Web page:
In spite of a “Ten-Year Plan to End Homelessness,” a combined city-county outlay above $50 million annually, and more than 50 programs (and easily 2,000 staff) providing shelter, counseling, case management and services, the number of homeless continues its steady climb upward.
Despite such extraordinary effort and expenditure, why does the problem continue to grow?
Most “homeless experts” point to multiple factors: mental illness, addiction, poverty, foreclosure, criminal record, bankruptcy, disability, family discord. They paint a portrait of an intractable problem.
Mental illness, addiction, poverty, etc., are not causes. These are conditions that make certain groups more vulnerable to homelessness. If anything, they are conditions exacerbated, if not actually resulting from the loss of one’s home. For those on the edge, the loss of housing pushes them over it.
Changing the focus
Speaking of their "pathologies," defining them as "the underclass" allows us to think of the homeless as “others,” not like us. This scapegoating winds up legitimizing policies of containment and social control and policing, instead of forcing us to look inward at ourselves and the actions of our locally elected leaders whose policies continue to cause a dramatic loss of affordable housing.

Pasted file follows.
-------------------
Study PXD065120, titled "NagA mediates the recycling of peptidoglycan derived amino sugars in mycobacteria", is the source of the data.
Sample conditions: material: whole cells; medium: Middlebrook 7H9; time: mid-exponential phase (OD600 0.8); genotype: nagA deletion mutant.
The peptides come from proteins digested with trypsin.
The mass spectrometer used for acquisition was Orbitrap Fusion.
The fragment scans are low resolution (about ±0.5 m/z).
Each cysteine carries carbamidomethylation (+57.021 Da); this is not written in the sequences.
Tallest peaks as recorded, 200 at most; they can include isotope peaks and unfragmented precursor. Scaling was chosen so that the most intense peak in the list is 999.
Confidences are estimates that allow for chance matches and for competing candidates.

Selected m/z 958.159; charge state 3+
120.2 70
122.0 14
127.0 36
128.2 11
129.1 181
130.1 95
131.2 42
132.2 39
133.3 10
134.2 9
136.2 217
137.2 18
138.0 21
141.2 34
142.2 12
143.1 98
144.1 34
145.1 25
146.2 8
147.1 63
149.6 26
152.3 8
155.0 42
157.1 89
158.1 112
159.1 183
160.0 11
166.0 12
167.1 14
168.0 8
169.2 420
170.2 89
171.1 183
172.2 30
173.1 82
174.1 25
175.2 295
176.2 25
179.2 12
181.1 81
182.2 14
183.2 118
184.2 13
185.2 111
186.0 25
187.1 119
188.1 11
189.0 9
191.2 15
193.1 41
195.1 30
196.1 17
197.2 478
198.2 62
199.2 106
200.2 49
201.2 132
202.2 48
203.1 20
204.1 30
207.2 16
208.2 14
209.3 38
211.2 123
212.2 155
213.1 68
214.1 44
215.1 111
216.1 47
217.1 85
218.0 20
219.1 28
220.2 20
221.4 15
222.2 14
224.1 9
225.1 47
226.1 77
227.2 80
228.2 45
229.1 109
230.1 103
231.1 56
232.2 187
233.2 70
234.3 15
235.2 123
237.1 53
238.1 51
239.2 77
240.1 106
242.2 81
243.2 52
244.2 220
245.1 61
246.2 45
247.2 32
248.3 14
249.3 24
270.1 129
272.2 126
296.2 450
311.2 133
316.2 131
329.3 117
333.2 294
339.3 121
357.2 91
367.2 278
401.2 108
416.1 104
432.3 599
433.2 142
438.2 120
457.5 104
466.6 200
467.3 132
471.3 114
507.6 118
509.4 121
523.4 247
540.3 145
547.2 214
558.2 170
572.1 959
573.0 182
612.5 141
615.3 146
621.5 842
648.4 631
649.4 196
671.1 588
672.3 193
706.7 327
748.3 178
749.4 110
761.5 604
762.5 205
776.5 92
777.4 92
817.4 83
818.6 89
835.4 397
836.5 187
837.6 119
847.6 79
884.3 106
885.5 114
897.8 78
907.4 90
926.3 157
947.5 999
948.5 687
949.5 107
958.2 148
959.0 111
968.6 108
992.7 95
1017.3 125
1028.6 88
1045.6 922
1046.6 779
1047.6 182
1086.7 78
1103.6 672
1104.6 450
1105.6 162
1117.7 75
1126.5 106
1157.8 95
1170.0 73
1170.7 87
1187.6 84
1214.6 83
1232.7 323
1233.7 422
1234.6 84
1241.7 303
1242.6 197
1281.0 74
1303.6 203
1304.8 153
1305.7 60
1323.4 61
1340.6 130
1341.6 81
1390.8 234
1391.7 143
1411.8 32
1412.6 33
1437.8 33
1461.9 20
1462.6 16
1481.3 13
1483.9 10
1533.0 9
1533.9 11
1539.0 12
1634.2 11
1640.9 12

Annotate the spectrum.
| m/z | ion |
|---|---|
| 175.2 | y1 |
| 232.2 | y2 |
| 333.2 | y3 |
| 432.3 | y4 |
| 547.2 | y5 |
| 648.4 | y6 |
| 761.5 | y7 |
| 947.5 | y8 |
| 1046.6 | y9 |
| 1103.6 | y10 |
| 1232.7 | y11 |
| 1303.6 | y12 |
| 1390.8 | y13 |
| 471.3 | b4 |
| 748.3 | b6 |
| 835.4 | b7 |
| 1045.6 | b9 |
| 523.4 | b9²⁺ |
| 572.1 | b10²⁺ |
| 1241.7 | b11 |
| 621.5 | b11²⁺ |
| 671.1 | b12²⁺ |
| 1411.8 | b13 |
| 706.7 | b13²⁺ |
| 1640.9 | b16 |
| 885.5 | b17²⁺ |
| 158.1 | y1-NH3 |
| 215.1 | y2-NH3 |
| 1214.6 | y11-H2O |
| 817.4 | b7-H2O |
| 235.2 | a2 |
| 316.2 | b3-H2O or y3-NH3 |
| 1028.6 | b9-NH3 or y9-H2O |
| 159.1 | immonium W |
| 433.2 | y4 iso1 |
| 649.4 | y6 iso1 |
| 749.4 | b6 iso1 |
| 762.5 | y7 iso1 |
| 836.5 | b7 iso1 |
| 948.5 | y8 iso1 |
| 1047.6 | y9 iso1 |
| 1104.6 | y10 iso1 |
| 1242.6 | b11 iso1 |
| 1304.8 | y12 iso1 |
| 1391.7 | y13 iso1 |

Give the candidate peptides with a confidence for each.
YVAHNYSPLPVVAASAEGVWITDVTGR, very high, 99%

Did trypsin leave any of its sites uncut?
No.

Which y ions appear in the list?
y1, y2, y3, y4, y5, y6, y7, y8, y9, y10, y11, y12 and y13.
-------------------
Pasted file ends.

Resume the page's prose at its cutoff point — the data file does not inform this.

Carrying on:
Homelessness has not always been with us — that assumption is wrong and self-fulfilling. The term was not even coined until about 30 years ago. Before that, the problem affected a relative few and was confined to downtowns and traditional skid rows.
Homelessness exploded with the dramatic loss of single-room-occupancy units in downtown cores — more than a million and a half in the early ‘80s nationwide.
In Seattle, the 1960 Census recorded a stock of more than 25,000 low-income units in our downtown core. By 1980, it had fallen to 10,000, with another 4,000 lost by 1985. Today, there are less than 6,000 such units in the core.
This loss was a direct result of decisions by elected officials to promote office, retail and condominium development without regard for the impact on our housing stock. MORE (PAGE 5)...
Thursday, March 22, 2012
Seattle: "Homeless has one cause: the loss of low-income housing"
John V. Fox and Carolee Colter (City Living Seattle-Page 4)